Stocker Farms

On weekends, Stocker Farms operates their family fun park and pumpkin patch, which includes hay rides, a corn crib, trout fishing, face painting, craft booths, and more. A veritable pumpkin-palooza, Stocker’s pumpkin patch is a great place to gather up your pumpkins. 10622 Airport Way, Snohomish, 360.368.7391 |


Thomas Family Farm

These four words alone make this a worthwhile treat: Zombie Safari Paintball Hayride. You and yours can shoot zombies with a paintball gun from the back of a hay wagon. Why is this not a regular thing everywhere? There are also tons of fall activities, including a ten-acre corn maze, a mining demonstration, and more. 9010 Marsh Rd., Snohomish, 360.568.6945 |


WhatcomArtistStudioTour First 2 weekends in October Oct. 3,4 & 10,11 A FREE SELF-GUIDED ART TOUR

Before the tour begins, please join us at one (or all!) of our gallery openings! Bellewood Acres & Distillery

Saturday, September 12th, 2:00pm - 4:00pm Show runs Sept. thru end of October (daily, 10am - 5pm)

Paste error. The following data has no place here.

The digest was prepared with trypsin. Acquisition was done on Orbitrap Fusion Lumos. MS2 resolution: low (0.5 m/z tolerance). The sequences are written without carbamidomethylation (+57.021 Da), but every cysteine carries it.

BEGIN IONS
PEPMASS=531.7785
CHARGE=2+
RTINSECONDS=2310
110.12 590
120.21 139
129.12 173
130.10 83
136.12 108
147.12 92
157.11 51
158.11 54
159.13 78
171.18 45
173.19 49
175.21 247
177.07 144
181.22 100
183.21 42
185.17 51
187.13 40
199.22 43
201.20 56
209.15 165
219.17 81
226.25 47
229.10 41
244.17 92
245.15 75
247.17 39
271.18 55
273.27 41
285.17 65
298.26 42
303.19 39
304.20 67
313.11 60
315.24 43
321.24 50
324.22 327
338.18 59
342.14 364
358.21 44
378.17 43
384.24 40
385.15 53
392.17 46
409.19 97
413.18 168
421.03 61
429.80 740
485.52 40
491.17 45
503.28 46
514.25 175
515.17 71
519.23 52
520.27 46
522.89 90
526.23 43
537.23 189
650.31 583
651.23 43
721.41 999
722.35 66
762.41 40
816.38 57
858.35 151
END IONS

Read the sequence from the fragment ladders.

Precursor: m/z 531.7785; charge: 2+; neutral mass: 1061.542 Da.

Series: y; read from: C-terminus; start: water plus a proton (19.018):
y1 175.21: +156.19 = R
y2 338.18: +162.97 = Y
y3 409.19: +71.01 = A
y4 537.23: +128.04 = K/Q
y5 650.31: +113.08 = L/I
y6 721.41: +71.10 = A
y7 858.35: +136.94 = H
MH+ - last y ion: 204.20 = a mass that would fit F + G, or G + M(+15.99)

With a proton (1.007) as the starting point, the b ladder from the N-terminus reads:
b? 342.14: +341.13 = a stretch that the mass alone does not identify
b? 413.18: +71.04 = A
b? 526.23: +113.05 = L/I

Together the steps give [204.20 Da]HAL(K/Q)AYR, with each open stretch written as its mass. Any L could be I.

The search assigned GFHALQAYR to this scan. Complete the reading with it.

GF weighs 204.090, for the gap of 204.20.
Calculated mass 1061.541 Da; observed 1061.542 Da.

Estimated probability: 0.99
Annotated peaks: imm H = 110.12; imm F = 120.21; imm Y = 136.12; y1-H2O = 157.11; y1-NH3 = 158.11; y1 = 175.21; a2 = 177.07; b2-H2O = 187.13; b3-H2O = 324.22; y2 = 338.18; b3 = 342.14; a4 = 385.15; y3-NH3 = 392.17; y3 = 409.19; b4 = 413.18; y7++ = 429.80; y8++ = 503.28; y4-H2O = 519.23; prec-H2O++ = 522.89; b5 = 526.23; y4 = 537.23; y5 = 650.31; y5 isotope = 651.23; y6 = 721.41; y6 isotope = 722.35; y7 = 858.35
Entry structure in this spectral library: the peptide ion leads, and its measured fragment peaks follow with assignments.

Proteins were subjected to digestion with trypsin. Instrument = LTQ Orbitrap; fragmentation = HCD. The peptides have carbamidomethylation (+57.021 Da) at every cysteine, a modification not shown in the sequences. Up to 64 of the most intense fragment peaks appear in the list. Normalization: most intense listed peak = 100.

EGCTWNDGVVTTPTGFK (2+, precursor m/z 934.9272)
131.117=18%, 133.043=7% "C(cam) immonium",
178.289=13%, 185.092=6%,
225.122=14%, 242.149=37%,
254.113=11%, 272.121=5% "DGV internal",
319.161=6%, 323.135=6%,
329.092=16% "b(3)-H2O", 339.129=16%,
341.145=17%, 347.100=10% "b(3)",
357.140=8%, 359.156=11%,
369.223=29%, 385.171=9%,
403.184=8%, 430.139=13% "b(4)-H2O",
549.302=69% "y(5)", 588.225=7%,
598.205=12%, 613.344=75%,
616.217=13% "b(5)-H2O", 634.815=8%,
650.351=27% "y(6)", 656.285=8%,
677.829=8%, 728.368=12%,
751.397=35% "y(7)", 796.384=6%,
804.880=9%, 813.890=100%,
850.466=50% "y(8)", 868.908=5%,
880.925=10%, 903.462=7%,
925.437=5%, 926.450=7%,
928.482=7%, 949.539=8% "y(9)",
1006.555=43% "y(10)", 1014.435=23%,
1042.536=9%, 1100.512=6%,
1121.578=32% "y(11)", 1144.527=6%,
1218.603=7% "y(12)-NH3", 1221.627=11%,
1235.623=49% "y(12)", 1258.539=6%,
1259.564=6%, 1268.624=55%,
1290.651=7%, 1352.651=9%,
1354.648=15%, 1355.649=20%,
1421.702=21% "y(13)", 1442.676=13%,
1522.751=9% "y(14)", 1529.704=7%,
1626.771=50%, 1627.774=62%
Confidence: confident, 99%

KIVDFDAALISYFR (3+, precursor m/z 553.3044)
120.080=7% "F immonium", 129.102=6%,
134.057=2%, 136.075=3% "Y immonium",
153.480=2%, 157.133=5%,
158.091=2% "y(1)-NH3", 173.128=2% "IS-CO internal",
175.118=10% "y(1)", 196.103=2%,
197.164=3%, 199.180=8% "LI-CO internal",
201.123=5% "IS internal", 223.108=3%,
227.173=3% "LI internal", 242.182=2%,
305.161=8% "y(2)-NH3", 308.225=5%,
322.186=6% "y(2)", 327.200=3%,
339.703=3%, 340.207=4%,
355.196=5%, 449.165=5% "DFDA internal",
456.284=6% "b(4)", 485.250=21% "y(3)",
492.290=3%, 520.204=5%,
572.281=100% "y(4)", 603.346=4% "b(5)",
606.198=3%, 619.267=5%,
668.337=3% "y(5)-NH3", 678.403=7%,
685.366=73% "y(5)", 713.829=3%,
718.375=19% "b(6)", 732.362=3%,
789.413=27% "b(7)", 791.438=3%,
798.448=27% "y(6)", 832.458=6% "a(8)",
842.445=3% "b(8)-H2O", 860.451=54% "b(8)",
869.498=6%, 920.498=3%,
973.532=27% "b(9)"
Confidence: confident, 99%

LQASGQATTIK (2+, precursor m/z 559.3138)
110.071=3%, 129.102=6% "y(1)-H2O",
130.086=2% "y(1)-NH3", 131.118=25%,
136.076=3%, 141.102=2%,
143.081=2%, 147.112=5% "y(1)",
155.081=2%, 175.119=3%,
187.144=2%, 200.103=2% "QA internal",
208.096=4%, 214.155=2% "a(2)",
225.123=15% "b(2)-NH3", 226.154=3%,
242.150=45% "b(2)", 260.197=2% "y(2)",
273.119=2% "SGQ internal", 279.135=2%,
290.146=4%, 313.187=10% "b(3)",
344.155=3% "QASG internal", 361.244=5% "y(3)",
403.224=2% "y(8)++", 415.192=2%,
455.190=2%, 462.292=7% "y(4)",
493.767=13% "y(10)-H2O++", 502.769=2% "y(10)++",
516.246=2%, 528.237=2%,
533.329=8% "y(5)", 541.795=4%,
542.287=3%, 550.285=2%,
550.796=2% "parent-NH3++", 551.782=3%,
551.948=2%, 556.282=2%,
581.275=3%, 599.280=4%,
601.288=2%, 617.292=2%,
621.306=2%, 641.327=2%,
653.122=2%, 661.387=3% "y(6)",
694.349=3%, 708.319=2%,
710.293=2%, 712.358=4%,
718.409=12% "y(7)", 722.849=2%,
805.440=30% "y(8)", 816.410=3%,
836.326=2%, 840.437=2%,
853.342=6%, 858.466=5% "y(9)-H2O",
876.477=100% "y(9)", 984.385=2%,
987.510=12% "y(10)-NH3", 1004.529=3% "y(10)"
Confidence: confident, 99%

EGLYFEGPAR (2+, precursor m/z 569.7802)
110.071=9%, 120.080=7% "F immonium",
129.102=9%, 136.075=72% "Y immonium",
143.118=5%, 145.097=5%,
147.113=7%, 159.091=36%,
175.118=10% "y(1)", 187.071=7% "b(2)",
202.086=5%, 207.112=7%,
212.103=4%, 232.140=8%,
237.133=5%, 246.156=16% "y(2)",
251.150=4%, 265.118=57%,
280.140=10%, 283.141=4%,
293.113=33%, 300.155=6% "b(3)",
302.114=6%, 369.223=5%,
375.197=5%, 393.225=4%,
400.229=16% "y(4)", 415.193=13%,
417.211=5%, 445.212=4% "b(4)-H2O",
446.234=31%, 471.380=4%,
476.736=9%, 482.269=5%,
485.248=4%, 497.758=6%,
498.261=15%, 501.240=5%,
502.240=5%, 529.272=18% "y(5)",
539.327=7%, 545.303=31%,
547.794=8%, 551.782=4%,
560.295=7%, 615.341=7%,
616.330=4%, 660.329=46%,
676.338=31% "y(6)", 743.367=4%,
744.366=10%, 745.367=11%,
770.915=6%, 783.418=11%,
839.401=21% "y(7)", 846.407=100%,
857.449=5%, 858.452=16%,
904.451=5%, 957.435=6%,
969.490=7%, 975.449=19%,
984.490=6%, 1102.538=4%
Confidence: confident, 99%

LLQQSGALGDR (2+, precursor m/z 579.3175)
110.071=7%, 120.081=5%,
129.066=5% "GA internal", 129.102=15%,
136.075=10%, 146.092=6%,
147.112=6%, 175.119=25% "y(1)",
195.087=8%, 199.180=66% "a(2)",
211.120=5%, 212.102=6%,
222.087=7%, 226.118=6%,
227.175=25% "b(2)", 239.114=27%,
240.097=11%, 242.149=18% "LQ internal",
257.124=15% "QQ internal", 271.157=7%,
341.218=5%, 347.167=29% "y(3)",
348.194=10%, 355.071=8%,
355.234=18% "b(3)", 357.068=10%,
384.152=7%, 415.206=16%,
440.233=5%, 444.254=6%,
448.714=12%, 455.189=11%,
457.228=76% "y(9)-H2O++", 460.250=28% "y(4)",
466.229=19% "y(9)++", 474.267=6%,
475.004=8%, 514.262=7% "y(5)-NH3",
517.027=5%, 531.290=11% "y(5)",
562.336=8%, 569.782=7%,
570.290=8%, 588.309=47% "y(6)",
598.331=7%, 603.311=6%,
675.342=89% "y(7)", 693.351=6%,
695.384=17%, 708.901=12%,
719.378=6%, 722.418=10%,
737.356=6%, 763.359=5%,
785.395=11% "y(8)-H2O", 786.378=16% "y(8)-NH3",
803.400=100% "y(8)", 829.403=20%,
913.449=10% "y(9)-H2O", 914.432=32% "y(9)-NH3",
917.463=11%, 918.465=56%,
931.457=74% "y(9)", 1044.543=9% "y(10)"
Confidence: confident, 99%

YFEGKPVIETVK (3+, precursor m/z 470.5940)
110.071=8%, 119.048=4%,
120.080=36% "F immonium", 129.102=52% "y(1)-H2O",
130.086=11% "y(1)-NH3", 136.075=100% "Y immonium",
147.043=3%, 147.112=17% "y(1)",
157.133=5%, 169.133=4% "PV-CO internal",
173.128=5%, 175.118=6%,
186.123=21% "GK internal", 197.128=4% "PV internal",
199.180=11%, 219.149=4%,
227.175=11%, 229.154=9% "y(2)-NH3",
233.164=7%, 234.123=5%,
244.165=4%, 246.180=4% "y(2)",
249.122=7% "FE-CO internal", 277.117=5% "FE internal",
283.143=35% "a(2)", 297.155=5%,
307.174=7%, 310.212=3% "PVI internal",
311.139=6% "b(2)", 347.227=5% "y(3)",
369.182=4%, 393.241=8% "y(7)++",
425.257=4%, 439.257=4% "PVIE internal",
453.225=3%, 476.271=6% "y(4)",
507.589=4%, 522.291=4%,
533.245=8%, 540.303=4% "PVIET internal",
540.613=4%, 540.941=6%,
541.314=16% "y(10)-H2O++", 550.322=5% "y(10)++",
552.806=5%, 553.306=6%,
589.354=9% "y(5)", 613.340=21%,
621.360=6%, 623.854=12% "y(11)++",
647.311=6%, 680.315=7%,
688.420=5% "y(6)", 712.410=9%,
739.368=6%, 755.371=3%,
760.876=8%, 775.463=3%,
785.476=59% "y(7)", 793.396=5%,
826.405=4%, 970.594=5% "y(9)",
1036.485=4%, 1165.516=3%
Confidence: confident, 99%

Jansen Art Center

Thursday, October 1st, 6:00pm - 8:00pm Show runs October thru November (T-Sa, noon - 5pm; Th 9am - 7:30pm)

Dakota Arts

Friday, October 2st, 6:00pm - 9:00pm (during the Gallery Walk) Show runs through October M-Sa, 9am - 6pm; Su, noon - 6pm

For more info:

Come see where creativity begins!

Craven Farm

Craven hosts a great fall festival from September 26 to October 31. With a storybook theme, the farm has an Alice-in-Pumpkinland corn maze, hayrides, animals to visit in the barnyard, and a 3-D story adventure in the barn about the mice in the pumpkin patch. There’s also food, a farm store, and more. 13817 Short School Rd., Snohomish 360.568.2601 |


The Farm at Swan’s Trail